Sacred Texts  Christianity  Early Church Fathers  Index  Previous  Next 

Chapter XVII.—Christ taught civil obedience.

And everywhere we, more readily than all men, endeavour to pay to those appointed by you the taxes both ordinary and extraordinary, 1800 as we have been taught by Him; for at that time some came to Him and asked Him, if one ought to pay tribute to Cæsar; and He answered, “Tell Me, whose image does the coin bear?” And they said, “Cæsar’s.” And again He answered them, “Render therefore to Cæsar the things that are Cæsar’s, and to God the things that are God’s.” 1801 Whence to God alone we render worship, but in other things we gladly serve you, acknowledging you as kings and rulers of men, and praying that with your kingly power you be found to possess also sound judgment. But if you pay no regard to our prayers and frank explanations, we shall suffer no loss, since we believe (or rather, indeed, are persuaded) that every man will suffer punishment in eternal fire according to the merit of his deed, and will render account according to the power he has received from God, as Christ intimated when He said, “To whom God has given more, of him shall more be required.” 1802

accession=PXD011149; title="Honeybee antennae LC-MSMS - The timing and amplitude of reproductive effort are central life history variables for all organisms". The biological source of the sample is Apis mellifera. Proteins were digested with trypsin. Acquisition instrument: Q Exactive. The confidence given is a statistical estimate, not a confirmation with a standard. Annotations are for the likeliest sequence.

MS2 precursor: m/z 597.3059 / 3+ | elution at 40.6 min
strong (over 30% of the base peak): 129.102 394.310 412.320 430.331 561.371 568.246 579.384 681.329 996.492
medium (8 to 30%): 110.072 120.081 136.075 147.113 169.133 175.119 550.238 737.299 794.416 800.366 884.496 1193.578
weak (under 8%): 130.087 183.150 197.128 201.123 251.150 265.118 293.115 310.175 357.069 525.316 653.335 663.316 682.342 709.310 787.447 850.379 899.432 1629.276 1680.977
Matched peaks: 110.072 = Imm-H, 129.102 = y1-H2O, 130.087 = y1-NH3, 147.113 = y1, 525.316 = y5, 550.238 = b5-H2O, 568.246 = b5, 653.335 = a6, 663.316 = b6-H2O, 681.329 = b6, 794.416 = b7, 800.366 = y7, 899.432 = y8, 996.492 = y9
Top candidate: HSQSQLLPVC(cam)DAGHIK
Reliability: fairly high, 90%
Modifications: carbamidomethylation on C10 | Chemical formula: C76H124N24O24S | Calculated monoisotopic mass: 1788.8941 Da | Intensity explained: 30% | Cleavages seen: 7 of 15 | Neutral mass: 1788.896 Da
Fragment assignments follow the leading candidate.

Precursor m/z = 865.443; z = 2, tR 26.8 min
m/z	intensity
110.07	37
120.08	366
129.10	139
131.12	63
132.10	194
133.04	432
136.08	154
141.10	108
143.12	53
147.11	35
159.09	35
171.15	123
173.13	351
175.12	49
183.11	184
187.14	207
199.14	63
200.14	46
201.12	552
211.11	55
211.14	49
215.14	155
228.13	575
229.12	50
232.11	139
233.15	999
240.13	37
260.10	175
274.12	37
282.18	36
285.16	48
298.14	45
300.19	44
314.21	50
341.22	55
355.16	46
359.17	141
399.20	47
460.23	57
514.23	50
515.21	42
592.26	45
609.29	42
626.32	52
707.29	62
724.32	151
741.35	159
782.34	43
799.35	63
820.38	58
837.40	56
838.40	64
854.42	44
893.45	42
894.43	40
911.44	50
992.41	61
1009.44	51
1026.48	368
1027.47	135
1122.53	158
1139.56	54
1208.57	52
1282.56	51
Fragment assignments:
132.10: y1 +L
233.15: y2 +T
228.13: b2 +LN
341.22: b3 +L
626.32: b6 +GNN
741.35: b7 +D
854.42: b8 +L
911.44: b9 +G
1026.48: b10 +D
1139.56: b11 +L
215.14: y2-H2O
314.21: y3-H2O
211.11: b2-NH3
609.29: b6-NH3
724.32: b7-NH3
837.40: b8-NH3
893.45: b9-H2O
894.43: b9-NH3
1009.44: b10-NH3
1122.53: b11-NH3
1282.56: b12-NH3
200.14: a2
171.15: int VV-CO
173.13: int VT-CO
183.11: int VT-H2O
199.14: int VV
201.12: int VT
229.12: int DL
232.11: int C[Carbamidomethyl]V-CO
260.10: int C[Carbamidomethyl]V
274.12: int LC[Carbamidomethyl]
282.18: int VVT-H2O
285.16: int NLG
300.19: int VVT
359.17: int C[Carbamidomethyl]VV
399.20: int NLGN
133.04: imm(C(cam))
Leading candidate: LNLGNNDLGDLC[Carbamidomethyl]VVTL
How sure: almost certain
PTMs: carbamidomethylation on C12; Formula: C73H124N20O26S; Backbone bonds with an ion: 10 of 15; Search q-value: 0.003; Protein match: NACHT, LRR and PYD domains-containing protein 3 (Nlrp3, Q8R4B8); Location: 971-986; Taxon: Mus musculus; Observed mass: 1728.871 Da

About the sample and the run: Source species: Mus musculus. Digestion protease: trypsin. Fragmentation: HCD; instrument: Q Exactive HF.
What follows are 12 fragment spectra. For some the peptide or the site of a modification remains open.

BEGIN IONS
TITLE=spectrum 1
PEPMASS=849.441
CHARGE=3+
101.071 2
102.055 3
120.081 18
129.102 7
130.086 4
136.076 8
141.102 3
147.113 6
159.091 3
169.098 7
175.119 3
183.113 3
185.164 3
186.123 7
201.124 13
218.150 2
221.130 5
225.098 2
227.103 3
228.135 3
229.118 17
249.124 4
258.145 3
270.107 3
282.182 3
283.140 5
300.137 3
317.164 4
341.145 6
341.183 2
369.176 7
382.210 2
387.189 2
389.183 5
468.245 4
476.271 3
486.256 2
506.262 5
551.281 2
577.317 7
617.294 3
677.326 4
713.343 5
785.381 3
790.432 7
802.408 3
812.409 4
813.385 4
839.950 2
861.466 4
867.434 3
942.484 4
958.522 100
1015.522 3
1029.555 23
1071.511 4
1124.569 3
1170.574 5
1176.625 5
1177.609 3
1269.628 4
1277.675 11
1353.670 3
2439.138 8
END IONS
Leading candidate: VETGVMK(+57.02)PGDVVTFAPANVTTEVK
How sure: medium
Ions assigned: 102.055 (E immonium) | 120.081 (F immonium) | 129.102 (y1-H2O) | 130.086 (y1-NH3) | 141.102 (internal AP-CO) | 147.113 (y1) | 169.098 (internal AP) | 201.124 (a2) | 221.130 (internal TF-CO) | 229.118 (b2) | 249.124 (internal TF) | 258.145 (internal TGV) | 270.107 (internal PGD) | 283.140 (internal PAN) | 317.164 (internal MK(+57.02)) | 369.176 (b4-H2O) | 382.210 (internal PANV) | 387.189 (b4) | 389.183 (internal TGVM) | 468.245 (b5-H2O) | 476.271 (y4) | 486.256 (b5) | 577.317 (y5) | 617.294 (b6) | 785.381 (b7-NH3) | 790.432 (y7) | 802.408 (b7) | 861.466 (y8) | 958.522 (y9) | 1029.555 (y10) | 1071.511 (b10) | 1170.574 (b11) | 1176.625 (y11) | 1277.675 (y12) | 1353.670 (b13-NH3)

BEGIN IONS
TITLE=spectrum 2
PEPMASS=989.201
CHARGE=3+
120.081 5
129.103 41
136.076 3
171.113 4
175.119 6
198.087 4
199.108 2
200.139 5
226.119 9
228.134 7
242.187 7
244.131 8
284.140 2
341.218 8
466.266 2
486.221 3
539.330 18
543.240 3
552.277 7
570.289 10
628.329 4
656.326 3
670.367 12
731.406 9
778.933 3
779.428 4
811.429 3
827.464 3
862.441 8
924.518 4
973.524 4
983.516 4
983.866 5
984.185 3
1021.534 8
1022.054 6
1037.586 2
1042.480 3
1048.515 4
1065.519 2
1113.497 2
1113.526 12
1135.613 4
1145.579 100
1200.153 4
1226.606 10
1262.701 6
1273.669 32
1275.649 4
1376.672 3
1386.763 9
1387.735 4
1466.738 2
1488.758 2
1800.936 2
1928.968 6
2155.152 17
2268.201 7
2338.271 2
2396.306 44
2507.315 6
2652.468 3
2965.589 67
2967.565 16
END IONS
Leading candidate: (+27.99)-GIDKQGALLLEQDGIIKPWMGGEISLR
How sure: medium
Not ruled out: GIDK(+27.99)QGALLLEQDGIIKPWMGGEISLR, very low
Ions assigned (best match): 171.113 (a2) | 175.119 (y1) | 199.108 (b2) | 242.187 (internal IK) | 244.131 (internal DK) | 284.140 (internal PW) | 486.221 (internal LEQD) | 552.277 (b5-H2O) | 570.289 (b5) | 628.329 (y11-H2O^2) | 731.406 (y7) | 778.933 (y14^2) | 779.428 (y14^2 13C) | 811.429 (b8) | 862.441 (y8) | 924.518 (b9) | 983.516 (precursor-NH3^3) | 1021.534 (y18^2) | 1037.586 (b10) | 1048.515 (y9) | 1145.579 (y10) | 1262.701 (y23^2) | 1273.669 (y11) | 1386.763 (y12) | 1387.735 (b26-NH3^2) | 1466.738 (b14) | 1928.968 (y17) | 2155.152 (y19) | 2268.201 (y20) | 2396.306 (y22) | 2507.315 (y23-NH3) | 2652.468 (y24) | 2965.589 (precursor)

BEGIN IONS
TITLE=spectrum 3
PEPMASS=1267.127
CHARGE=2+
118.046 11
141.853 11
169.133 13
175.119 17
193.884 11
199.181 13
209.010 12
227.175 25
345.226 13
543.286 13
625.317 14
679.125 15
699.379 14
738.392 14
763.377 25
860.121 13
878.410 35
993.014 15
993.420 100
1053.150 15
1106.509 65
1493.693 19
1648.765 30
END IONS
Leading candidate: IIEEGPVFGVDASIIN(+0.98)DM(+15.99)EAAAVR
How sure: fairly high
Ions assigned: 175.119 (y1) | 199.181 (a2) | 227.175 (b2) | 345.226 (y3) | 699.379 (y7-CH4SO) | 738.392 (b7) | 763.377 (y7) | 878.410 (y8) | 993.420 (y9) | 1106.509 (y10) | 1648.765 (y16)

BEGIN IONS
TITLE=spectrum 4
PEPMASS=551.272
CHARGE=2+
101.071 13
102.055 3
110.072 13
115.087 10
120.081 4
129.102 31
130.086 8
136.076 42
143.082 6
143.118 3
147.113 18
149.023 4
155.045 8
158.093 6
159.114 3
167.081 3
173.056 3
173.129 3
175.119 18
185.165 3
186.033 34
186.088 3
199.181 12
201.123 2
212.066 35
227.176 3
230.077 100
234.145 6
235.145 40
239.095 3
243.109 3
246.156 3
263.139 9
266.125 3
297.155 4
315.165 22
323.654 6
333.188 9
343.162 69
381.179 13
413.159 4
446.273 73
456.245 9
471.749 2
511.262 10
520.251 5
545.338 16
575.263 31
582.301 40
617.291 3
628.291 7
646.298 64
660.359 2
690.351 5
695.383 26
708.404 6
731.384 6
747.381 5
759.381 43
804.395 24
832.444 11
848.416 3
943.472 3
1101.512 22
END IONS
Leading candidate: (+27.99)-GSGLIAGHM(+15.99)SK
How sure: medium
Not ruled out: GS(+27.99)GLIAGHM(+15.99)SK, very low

φόρους καὶ εἰσφοράς. The former is the annual tribute; the latter, any occasional assessment. See Otto’s Note, and Thucyd. iii. 19.


Matt. 22:17, 19, 20, 21.


Luke xii. 48.

Next: Chapter XVIII.—Proof of immortality...